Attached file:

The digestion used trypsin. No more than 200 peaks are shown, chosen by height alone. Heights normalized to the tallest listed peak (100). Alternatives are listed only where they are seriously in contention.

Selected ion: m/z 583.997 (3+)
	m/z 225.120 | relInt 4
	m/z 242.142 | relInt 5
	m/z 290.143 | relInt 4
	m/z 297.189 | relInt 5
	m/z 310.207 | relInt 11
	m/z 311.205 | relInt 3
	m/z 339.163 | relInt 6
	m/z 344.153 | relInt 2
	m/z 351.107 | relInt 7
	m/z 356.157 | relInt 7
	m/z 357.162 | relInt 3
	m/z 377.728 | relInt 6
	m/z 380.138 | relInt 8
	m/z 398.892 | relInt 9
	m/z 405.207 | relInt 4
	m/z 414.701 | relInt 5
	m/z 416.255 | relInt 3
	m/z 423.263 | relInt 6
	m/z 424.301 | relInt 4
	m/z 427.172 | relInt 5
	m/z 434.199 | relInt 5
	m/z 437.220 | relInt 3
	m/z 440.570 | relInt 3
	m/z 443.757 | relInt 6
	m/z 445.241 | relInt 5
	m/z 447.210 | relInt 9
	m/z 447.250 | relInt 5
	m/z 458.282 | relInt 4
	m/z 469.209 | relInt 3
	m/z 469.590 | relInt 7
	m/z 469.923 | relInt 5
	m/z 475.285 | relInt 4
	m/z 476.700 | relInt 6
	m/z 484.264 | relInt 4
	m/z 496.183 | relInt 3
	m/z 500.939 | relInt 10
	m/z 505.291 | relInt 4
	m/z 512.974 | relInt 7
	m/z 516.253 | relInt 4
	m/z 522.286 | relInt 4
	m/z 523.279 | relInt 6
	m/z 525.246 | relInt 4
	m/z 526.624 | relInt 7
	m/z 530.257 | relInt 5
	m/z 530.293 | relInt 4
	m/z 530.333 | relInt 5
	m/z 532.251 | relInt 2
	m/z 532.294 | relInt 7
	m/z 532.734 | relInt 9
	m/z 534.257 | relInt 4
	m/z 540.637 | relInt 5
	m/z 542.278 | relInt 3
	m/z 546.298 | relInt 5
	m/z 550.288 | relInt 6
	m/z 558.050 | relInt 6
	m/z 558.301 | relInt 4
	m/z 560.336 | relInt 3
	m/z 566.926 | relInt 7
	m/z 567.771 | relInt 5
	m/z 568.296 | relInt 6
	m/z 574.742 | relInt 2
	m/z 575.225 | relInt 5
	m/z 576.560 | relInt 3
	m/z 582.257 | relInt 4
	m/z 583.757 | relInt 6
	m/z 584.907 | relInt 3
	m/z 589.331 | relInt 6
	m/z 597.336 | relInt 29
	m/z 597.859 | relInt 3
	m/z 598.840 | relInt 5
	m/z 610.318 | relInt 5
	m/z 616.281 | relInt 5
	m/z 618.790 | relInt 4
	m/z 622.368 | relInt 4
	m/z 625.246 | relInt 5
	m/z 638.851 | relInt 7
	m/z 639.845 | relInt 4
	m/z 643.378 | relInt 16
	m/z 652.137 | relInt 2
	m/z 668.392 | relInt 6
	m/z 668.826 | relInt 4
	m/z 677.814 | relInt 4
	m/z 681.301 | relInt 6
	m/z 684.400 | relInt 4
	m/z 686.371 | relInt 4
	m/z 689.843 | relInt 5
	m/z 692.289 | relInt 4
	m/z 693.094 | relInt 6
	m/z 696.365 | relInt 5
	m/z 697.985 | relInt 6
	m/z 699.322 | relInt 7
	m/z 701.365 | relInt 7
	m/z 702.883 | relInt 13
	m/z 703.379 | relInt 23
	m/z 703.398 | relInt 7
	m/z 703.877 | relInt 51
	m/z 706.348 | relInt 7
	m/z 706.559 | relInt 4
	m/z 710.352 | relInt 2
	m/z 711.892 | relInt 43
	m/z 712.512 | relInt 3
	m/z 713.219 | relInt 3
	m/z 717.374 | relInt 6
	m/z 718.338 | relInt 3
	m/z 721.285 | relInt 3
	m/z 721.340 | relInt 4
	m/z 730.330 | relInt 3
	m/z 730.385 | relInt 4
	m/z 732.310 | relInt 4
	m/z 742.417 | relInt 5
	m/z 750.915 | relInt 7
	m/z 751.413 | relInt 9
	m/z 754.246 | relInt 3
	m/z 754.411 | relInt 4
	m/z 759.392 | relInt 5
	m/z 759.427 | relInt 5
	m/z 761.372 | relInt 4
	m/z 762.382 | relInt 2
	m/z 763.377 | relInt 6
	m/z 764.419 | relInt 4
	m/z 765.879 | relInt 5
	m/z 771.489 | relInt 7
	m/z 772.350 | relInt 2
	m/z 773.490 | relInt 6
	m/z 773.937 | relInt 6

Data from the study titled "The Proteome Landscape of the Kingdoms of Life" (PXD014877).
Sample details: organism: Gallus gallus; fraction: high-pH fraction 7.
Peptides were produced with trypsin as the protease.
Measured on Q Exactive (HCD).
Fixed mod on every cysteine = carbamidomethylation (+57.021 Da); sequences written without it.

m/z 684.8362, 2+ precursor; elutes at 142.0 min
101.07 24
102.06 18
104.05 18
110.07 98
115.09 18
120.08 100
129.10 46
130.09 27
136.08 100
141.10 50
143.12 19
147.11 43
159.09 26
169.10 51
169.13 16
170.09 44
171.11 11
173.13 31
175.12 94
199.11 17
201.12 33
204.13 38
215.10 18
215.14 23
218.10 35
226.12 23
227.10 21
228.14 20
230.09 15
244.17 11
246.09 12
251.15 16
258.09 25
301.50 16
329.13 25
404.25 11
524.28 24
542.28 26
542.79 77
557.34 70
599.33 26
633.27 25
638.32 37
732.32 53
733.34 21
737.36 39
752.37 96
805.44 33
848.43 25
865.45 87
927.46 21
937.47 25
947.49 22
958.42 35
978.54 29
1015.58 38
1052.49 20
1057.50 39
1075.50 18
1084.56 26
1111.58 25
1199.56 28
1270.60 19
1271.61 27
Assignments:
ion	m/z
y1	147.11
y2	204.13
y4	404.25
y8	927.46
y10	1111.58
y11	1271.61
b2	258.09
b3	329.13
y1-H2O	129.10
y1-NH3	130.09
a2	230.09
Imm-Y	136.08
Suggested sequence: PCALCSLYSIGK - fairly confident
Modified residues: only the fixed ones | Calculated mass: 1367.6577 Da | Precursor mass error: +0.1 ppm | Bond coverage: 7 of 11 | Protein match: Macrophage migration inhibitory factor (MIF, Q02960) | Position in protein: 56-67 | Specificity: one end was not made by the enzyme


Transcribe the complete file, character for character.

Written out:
The digestion used trypsin. No more than 200 peaks are shown, chosen by height alone. Heights normalized to the tallest listed peak (100). Alternatives are listed only where they are seriously in contention.

Selected ion: m/z 583.997 (3+)
	m/z 225.120 | relInt 4
	m/z 242.142 | relInt 5
	m/z 290.143 | relInt 4
	m/z 297.189 | relInt 5
	m/z 310.207 | relInt 11
	m/z 311.205 | relInt 3
	m/z 339.163 | relInt 6
	m/z 344.153 | relInt 2
	m/z 351.107 | relInt 7
	m/z 356.157 | relInt 7
	m/z 357.162 | relInt 3
	m/z 377.728 | relInt 6
	m/z 380.138 | relInt 8
	m/z 398.892 | relInt 9
	m/z 405.207 | relInt 4
	m/z 414.701 | relInt 5
	m/z 416.255 | relInt 3
	m/z 423.263 | relInt 6
	m/z 424.301 | relInt 4
	m/z 427.172 | relInt 5
	m/z 434.199 | relInt 5
	m/z 437.220 | relInt 3
	m/z 440.570 | relInt 3
	m/z 443.757 | relInt 6
	m/z 445.241 | relInt 5
	m/z 447.210 | relInt 9
	m/z 447.250 | relInt 5
	m/z 458.282 | relInt 4
	m/z 469.209 | relInt 3
	m/z 469.590 | relInt 7
	m/z 469.923 | relInt 5
	m/z 475.285 | relInt 4
	m/z 476.700 | relInt 6
	m/z 484.264 | relInt 4
	m/z 496.183 | relInt 3
	m/z 500.939 | relInt 10
	m/z 505.291 | relInt 4
	m/z 512.974 | relInt 7
	m/z 516.253 | relInt 4
	m/z 522.286 | relInt 4
	m/z 523.279 | relInt 6
	m/z 525.246 | relInt 4
	m/z 526.624 | relInt 7
	m/z 530.257 | relInt 5
	m/z 530.293 | relInt 4
	m/z 530.333 | relInt 5
	m/z 532.251 | relInt 2
	m/z 532.294 | relInt 7
	m/z 532.734 | relInt 9
	m/z 534.257 | relInt 4
	m/z 540.637 | relInt 5
	m/z 542.278 | relInt 3
	m/z 546.298 | relInt 5
	m/z 550.288 | relInt 6
	m/z 558.050 | relInt 6
	m/z 558.301 | relInt 4
	m/z 560.336 | relInt 3
	m/z 566.926 | relInt 7
	m/z 567.771 | relInt 5
	m/z 568.296 | relInt 6
	m/z 574.742 | relInt 2
	m/z 575.225 | relInt 5
	m/z 576.560 | relInt 3
	m/z 582.257 | relInt 4
	m/z 583.757 | relInt 6
	m/z 584.907 | relInt 3
	m/z 589.331 | relInt 6
	m/z 597.336 | relInt 29
	m/z 597.859 | relInt 3
	m/z 598.840 | relInt 5
	m/z 610.318 | relInt 5
	m/z 616.281 | relInt 5
	m/z 618.790 | relInt 4
	m/z 622.368 | relInt 4
	m/z 625.246 | relInt 5
	m/z 638.851 | relInt 7
	m/z 639.845 | relInt 4
	m/z 643.378 | relInt 16
	m/z 652.137 | relInt 2
	m/z 668.392 | relInt 6
	m/z 668.826 | relInt 4
	m/z 677.814 | relInt 4
	m/z 681.301 | relInt 6
	m/z 684.400 | relInt 4
	m/z 686.371 | relInt 4
	m/z 689.843 | relInt 5
	m/z 692.289 | relInt 4
	m/z 693.094 | relInt 6
	m/z 696.365 | relInt 5
	m/z 697.985 | relInt 6
	m/z 699.322 | relInt 7
	m/z 701.365 | relInt 7
	m/z 702.883 | relInt 13
	m/z 703.379 | relInt 23
	m/z 703.398 | relInt 7
	m/z 703.877 | relInt 51
	m/z 706.348 | relInt 7
	m/z 706.559 | relInt 4
	m/z 710.352 | relInt 2
	m/z 711.892 | relInt 43
	m/z 712.512 | relInt 3
	m/z 713.219 | relInt 3
	m/z 717.374 | relInt 6
	m/z 718.338 | relInt 3
	m/z 721.285 | relInt 3
	m/z 721.340 | relInt 4
	m/z 730.330 | relInt 3
	m/z 730.385 | relInt 4
	m/z 732.310 | relInt 4
	m/z 742.417 | relInt 5
	m/z 750.915 | relInt 7
	m/z 751.413 | relInt 9
	m/z 754.246 | relInt 3
	m/z 754.411 | relInt 4
	m/z 759.392 | relInt 5
	m/z 759.427 | relInt 5
	m/z 761.372 | relInt 4
	m/z 762.382 | relInt 2
	m/z 763.377 | relInt 6
	m/z 764.419 | relInt 4
	m/z 765.879 | relInt 5
	m/z 771.489 | relInt 7
	m/z 772.350 | relInt 2
	m/z 773.490 | relInt 6
	m/z 773.937 | relInt 6

Data from the study titled "The Proteome Landscape of the Kingdoms of Life" (PXD014877).
Sample details: organism: Gallus gallus; fraction: high-pH fraction 7.
Peptides were produced with trypsin as the protease.
Measured on Q Exactive (HCD).
Fixed mod on every cysteine = carbamidomethylation (+57.021 Da); sequences written without it.

m/z 684.8362, 2+ precursor; elutes at 142.0 min
101.07 24
102.06 18
104.05 18
110.07 98
115.09 18
120.08 100
129.10 46
130.09 27
136.08 100
141.10 50
143.12 19
147.11 43
159.09 26
169.10 51
169.13 16
170.09 44
171.11 11
173.13 31
175.12 94
199.11 17
201.12 33
204.13 38
215.10 18
215.14 23
218.10 35
226.12 23
227.10 21
228.14 20
230.09 15
244.17 11
246.09 12
251.15 16
258.09 25
301.50 16
329.13 25
404.25 11
524.28 24
542.28 26
542.79 77
557.34 70
599.33 26
633.27 25
638.32 37
732.32 53
733.34 21
737.36 39
752.37 96
805.44 33
848.43 25
865.45 87
927.46 21
937.47 25
947.49 22
958.42 35
978.54 29
1015.58 38
1052.49 20
1057.50 39
1075.50 18
1084.56 26
1111.58 25
1199.56 28
1270.60 19
1271.61 27
Assignments:
ion	m/z
y1	147.11
y2	204.13
y4	404.25
y8	927.46
y10	1111.58
y11	1271.61
b2	258.09
b3	329.13
y1-H2O	129.10
y1-NH3	130.09
a2	230.09
Imm-Y	136.08
Suggested sequence: PCALCSLYSIGK - fairly confident
Modified residues: only the fixed ones | Calculated mass: 1367.6577 Da | Precursor mass error: +0.1 ppm | Bond coverage: 7 of 11 | Protein match: Macrophage migration inhibitory factor (MIF, Q02960) | Position in protein: 56-67 | Specificity: one end was not made by the enzyme